I have been left under impression, that the most important thing about this stuff is to understand how to prove the inverse Fourier transform with various kind of assumptions. Once you know how to prove that the inverse Fourier transform works, you can leave this orthogonality stuff on a heuristic level.

The latter integral is zero if k is not zero (which means p is not q, and that you've stated before). But plugging k=0 gives you an infinite value (integration over 1). Which means, that wrt k, the expression behaves like a delta function.
These are errorneous claims. Firstly the integral is not zero when $k\neq 0$, instead it as a divergent integral. Secondly one cannot prove that something behaves like a delta function simply because it is infinite at origo. The rate of divergence to the infinity matters very much.

It is true that if $f$ is continuous at origo, and has the bounded variation property (meaning that it can be written as a sum of two monotonous functions) in some environment of the origo, if $a<0<b$, and if $f$ is integrable over $[a,b]$, then

$$\lim_{R\to\infty} \int\limits_a^b f(k)\Big(\int\limits_{-R}^R e^{ikx} dx\Big) dk = 2\pi f(0)$$

This mathematically rigorous result is one way of giving the mysterious delta function equation some meaning.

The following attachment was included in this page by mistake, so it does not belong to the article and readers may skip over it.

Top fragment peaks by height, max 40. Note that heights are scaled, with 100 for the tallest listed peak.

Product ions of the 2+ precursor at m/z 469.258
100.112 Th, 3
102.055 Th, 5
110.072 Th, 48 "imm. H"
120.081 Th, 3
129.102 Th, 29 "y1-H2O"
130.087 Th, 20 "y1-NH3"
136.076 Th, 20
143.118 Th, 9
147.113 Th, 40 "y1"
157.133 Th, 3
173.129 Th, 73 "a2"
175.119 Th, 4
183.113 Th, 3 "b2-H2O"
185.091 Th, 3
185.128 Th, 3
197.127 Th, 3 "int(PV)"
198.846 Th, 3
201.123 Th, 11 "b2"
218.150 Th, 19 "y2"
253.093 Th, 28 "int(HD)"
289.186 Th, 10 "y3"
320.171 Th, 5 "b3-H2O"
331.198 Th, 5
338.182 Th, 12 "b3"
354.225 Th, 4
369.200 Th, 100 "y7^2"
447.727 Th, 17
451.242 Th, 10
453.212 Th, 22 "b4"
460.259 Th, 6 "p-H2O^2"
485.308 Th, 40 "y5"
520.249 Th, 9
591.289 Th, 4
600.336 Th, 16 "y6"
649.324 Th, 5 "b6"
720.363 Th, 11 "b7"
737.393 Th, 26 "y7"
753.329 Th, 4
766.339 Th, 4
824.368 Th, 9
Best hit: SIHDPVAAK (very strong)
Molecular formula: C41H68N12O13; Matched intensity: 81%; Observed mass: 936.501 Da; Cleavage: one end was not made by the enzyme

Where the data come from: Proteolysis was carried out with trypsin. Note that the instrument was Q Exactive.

1) When $k\neq 0$ the integral $\int_{-\infty}^{+\infty}e^{ikx}dx$ in general does not exist. It is zero only if we consider its Cauchy Principal Value. Is this commonly accepted?
What do you mean by Cauchy principal value? Doesn't it normally mean that you somehow control the rate at which some parameters approach something? Like setting $(R_1,R_2)=(-R,R)$ and $R\to\infty$, instead of simply $(R_1,R_2)\to (-\infty,\infty)$? I don't see how this would help here.

jbunniii
Homework Helper
Gold Member
2) When $k=0$ the integral goes to infinity, so the "basis-functions" are not in $$L^2(\mathbb{R})$$. However Plancherel's Theorem states that the Fourier Transform is an isometry $$L^2(\mathbb{R})\rightarrow L^2(\mathbb{R})$$
You are of course correct that the exponential functions are not in $L^2(\mathbb{R})$ (nor in $L^1(\mathbb{R})$ for that matter).

I would like to comment that the Fourier transform is indeed an isometry from $L^2 \rightarrow L^2$, but there are a lot of technicalities behind this statement.

You might correctly ask: if $f \in L^2(\mathbb{R})$, why does the defining integral for the Fourier transform of $f$, namely

$$\int_{-\infty}^\infty f(x) e^{-i\omega x}$$